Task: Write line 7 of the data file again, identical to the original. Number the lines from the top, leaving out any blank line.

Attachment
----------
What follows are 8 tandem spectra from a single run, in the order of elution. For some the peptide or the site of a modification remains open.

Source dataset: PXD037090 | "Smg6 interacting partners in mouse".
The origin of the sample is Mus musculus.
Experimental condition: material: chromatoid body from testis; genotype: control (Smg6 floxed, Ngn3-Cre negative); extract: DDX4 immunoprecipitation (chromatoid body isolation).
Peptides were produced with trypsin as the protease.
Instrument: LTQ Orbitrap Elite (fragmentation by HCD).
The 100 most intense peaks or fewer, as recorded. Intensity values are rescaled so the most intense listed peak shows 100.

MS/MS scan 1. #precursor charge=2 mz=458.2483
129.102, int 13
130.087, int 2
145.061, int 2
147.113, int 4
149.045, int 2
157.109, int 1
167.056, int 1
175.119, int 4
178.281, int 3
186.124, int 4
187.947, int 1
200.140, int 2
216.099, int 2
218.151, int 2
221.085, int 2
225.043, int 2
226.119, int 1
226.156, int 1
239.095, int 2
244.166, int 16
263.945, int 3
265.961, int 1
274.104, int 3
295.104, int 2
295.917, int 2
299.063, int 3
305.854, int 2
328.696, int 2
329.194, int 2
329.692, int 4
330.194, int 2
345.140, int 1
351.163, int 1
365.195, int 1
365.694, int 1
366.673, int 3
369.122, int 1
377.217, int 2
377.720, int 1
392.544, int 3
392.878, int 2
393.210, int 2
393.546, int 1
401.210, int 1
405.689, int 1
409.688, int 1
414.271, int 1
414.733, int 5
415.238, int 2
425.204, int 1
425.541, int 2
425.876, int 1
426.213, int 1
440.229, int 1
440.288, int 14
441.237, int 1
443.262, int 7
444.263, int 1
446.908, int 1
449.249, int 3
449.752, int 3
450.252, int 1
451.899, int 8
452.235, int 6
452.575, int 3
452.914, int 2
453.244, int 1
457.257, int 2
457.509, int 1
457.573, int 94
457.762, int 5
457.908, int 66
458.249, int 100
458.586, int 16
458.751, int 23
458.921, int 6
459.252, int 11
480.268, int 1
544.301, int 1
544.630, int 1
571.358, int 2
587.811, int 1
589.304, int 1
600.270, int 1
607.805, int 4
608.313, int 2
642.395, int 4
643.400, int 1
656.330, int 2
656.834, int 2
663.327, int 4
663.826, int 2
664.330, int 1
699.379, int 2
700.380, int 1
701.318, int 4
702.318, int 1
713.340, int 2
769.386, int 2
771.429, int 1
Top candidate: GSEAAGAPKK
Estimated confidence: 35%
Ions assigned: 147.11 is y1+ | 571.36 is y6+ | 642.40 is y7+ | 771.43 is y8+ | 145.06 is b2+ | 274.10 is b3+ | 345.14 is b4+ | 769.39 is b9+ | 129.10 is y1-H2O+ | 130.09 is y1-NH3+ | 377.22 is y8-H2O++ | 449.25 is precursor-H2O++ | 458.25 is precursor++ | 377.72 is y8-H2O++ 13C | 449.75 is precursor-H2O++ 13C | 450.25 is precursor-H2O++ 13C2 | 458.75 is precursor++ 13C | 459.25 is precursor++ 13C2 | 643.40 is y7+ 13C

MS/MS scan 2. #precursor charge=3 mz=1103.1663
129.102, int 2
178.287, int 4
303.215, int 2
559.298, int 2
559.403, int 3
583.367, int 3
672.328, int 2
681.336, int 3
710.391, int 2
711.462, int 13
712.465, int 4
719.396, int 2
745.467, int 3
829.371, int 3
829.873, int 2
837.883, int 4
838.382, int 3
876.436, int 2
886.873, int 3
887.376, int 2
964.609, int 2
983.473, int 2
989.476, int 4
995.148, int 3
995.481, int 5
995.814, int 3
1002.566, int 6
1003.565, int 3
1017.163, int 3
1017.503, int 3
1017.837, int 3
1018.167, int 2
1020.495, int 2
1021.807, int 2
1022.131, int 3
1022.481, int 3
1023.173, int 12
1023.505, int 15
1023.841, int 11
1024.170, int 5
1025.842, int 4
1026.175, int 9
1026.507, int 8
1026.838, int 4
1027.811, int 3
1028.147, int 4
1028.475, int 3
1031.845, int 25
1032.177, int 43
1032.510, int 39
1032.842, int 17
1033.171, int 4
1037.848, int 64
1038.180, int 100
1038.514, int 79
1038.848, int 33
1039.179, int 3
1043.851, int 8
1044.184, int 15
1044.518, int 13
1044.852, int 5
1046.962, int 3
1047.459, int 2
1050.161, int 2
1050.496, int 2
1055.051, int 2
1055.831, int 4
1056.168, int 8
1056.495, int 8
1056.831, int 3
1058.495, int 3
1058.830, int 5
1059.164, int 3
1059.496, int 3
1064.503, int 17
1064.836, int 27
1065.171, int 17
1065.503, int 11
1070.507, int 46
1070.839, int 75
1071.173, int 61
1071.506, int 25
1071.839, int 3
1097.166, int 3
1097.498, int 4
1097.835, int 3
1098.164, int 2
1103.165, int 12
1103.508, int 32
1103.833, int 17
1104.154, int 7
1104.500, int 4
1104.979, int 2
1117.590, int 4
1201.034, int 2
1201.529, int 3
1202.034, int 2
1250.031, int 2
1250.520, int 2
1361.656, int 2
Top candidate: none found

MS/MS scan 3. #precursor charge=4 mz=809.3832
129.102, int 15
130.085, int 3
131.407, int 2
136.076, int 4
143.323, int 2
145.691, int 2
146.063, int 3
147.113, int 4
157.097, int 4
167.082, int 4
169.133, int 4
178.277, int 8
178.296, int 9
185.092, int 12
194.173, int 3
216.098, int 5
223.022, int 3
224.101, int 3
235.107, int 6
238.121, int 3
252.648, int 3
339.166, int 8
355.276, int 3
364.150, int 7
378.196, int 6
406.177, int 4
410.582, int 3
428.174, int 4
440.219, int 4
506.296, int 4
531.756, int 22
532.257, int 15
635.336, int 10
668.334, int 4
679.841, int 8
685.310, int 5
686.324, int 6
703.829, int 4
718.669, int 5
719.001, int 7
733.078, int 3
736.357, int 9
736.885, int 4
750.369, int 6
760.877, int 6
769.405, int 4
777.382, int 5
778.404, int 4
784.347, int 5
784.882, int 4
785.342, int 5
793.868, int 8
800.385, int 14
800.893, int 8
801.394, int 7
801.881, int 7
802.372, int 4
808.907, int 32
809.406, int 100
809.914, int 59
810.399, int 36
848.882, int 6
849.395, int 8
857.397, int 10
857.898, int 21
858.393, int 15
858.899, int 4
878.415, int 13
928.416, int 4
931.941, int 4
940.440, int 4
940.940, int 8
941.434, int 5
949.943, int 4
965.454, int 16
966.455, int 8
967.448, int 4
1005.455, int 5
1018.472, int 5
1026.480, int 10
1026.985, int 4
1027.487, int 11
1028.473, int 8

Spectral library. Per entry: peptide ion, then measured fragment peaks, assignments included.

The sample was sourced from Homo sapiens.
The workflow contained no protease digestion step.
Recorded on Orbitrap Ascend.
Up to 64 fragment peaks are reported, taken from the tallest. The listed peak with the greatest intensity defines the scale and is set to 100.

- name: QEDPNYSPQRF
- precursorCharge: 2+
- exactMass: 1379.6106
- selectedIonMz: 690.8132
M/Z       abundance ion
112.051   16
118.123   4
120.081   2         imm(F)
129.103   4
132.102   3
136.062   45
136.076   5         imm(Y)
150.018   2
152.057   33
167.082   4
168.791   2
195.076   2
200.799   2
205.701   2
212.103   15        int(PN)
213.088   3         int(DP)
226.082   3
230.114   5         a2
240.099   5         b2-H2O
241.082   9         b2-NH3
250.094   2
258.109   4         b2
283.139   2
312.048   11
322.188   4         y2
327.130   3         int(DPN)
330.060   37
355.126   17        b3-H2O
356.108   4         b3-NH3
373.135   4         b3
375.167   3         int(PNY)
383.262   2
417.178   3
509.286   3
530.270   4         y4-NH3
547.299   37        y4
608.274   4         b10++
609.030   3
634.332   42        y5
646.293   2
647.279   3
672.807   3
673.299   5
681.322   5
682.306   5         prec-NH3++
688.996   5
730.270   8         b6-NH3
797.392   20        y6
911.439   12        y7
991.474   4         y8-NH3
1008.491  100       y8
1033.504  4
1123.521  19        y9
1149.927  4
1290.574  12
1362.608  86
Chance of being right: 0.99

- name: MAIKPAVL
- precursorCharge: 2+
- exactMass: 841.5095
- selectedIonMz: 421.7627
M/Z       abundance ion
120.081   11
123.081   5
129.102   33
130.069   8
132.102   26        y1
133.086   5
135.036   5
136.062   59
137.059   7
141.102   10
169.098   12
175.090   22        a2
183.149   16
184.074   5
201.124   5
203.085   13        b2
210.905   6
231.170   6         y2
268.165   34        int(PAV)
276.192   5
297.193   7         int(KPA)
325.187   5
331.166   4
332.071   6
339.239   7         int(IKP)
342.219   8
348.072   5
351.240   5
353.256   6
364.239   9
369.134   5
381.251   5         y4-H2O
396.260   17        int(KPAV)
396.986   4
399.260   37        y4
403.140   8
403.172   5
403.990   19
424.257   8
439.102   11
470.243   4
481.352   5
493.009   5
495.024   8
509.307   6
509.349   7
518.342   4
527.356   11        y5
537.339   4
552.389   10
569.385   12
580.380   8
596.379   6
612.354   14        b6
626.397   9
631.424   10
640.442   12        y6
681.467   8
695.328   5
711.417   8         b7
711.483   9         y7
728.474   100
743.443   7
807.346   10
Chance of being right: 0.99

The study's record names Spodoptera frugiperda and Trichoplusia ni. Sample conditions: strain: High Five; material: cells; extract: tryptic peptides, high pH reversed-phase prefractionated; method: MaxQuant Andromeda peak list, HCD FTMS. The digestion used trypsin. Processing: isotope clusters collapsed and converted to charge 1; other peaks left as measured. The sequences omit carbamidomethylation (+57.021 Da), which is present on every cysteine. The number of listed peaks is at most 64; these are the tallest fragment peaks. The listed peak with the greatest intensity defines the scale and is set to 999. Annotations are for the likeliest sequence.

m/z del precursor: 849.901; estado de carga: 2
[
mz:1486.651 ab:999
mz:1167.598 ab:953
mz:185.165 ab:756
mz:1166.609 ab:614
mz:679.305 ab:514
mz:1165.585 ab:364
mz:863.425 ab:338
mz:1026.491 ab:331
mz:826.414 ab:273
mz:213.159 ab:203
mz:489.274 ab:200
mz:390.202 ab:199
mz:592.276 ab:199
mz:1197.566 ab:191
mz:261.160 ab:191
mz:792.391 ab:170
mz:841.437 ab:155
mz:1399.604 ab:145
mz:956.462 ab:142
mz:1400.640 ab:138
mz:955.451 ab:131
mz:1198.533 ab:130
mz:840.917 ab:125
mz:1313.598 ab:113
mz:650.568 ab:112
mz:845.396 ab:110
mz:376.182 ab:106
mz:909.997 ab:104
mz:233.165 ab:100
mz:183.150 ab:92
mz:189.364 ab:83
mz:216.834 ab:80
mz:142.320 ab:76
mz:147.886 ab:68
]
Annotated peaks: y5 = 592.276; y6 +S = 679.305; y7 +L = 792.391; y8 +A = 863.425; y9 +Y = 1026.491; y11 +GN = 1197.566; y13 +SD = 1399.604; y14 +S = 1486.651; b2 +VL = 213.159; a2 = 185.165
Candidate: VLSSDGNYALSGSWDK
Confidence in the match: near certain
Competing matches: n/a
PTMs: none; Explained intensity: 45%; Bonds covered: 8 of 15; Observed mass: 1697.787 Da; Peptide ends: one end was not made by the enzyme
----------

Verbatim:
The 100 most intense peaks or fewer, as recorded. Intensity values are rescaled so the most intense listed peak shows 100.